Effect of truncated-norzoanthamine (TZ) on body weight and organ weight in ovariectomized (OVX) mice. Each group of OVX mice were administered saline, E2 (0.08 mg/kg), or TZ (0.004, 0.02, 0.1, 0.5 mg/kg). A) Body weight, B) heart weight, C) kidney weight, D) liver weight, and E) uterine weight were measured 4 weeks after surgery. Vehicle (n=5): negative control group, Sham (n=5): sham-operated group, E2 (n=5): E2 treated group, TZ0.004 (n=8), TZ0.02 (n=8), TZ0.1 (n=8), TZ0.5 (n=4): TZ treated groups. Each group was expressed as mean ± S.E.M., **P<0.01.

Table 1. Effect of truncated-norzoanthamine (TZ) on the blood levels of calcium, inorganic phosphorus, and alkaline phosphatase (ALP) in ovariectomized (OVX) mice
Vehicle Sham E2 TZ0.02 TZ0.004
IP (mg/dl) 10.00 ± 0.47 9.75 ± 1.16 10.16 ± 0.55 12.06 ± 0.50 11.91 ± 0.59
Ca (mg/dl) 11.27 ± 0.44 11.50 ± 0.49 10.82 ± 0.38 11.18 ± 0.26 11.11 ± 0.37
ALP (U/l) 380.75 ± 34.03 438.00 ± 64.41 318.20 ± 35.34 413.80 ± 41.10 418.83 ± 24.00

Each group was expressed as mean ± S.E.M. n=5.

Gross effect of TZ on the femur bone

The femoral dry weight was not altered following TZ administration when compared with the vehicle and sham groups. Furthermore, E2 did not affect the femoral dry weight (Fig. 3A). The femoral trabecular bone decreased grossly following ovariectomy (Fig. 3B). In the femur, TZ suppressed the loss of trabecular bone. In particular, the bone amount of the secondary spongiosa did not decrease following TZ administration, as well as E2 treatment (Fig. 3B). The results demonstrated that TZ would provide a protective effect mainly on the trabecular bone.

Fig. 3.

Effect of truncated-norzoanthamine (TZ) on the femur bone in ovariectomized (OVX) mice. Each group of OVX mice were administered saline, E2 (0.08 mg/kg), or TZ (0.004, 0.02, 0.1, 0.5 mg/kg). Vehicle (n=5): negative control group, Sham (n=5): sham-operated group, E2 (n=5): E2 treated group, TZ0.004 (n=8), TZ0.02 (n=8), TZ0.1 (n=8), TZ0.5 (n=4): TZ treated group. A) Dry weight of femur was measured 4 weeks after surgery. Each group was expressed as mean ± S.E.M. B) Morphological changes are observed in the dry femur of OVX mice.

TZ effects to bone volume and trabecular numbers

To assess the effect of TZ treatment in OVX mice, we examined bone structures by micro-CT. In the OVX mice, low dose TZ (TZ 0.004 and 0.02 mg/kg/day p.o.) significantly increased BV/TV and Tb.N. when compared with the negative control group (vehicle) (Fig. 4A, 4C). Although Tb.Th. of E2 treated group significantly increased when compared with that of vehicle, TZ treatment failed to improve Tb.Th. in the OVX mice (Fig. 4B), suggesting that TZ treatment suppressed the loss of trabecular number induced by osteoporosis, preserving bone volume. In addition to these results, the BMD of trabecular bone were also improved in TZ groups (Fig. 4D).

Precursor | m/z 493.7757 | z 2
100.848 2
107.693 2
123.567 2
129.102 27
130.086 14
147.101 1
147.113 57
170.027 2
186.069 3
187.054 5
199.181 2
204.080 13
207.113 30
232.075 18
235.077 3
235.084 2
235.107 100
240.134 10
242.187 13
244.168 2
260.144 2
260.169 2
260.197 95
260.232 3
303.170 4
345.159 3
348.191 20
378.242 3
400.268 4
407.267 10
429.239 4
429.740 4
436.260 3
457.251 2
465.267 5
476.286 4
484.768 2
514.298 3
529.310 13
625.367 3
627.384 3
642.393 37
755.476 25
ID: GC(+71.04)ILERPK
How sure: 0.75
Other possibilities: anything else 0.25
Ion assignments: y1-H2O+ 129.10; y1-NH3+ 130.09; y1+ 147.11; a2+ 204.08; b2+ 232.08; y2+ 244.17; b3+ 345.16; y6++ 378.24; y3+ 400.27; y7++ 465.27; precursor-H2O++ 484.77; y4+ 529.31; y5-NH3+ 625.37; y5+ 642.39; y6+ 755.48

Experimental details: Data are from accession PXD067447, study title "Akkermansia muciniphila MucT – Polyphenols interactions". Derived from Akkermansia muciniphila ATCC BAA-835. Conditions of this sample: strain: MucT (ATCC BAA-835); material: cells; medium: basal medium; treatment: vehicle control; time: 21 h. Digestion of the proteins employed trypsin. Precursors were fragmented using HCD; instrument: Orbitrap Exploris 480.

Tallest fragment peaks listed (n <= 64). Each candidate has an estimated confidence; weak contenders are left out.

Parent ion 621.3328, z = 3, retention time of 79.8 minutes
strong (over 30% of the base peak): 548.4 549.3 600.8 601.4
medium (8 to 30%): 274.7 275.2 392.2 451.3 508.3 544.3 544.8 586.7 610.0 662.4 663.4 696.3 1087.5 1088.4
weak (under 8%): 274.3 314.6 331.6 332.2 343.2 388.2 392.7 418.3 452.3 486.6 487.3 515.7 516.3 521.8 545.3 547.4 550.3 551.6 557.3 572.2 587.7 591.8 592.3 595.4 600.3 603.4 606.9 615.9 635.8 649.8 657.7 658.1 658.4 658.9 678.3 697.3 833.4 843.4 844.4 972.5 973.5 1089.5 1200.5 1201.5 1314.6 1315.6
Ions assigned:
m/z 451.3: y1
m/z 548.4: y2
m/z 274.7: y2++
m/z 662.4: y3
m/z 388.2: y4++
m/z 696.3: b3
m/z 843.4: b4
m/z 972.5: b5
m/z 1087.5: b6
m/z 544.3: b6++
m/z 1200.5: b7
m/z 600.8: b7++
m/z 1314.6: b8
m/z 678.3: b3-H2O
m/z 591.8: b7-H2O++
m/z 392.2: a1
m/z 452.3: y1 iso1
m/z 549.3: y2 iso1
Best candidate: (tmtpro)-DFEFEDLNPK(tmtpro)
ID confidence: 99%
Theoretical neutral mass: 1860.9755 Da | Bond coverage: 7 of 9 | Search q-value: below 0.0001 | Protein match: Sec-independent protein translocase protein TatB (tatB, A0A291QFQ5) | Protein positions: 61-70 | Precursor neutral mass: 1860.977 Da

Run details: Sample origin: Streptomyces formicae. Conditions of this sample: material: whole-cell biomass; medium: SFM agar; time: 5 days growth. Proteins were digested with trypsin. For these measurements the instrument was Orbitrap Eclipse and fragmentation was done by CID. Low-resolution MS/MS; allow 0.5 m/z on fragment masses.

Fig. 4.

Effect of truncated-norzoanthamine (TZ) on BV/TV, Tb.Th, Tb.N, and bone mineral density (BMD) of femur bone. Each group of ovariectomized (OVX) mice were administered saline, E2 (0.08 mg/kg), or TZ (0.004, 0.02, 0.1, 0.5 mg/kg). The femur bones were collected from OVX mice after the sacrifice. Vehicle (n=5): negative control group, Sham (n=5): sham-operated group, E2 (n=5): E2 treated group, TZ0.004 (n=8), TZ0.02 (n=8), TZ0.1 (n=8), TZ0.5 (n=4): TZ treated groups. A) BV/TV, B) Tb.Th, C) Tb.N, and D) BMD were measured by micro-CT. Each point was expressed as mean ± S.E.M. **P<0.01. *P<0.05. BV/TV, trabecular bone volume; Tb.Th, trabecular thickness; Tb.N, trabecular number; BMD, bone mineral density.

Bone strength in OVX mice

To examine whether TZ treatment could improve bone strength, bone mechanical parameters (failure load, yield energy, and stiffness) were measured in the femur. Compared with the vehicle, TZ treatment increased the failure load induced by ovariectomy, although E2 treatment suppressed this parameter (Fig. 5A). However, regarding yield energy and stiffness, TZ treatment improved both indexes similar to E2 treatment (Fig. 5B, 5C).

Fig. 5.

Effect of truncated-norzoanthamine (TZ) on bone mechanical parameters in ovariectomized (OVX) mice. Each group of OVX mice were administered saline, E2 (0.08 mg/kg), or TZ (0.004, 0.02 mg/kg). Vehicle (n=5): negative control group, Sham (n=5): sham-operated group, E2 (n=5): E2 treated group, TZ0.004 (n=5), and TZ0.02 (n=5): TZ treated group. A) Failure load, B) yield energy, and C) stiffness were measured. Each point was expressed as mean ± S.E.M. *P<0.05.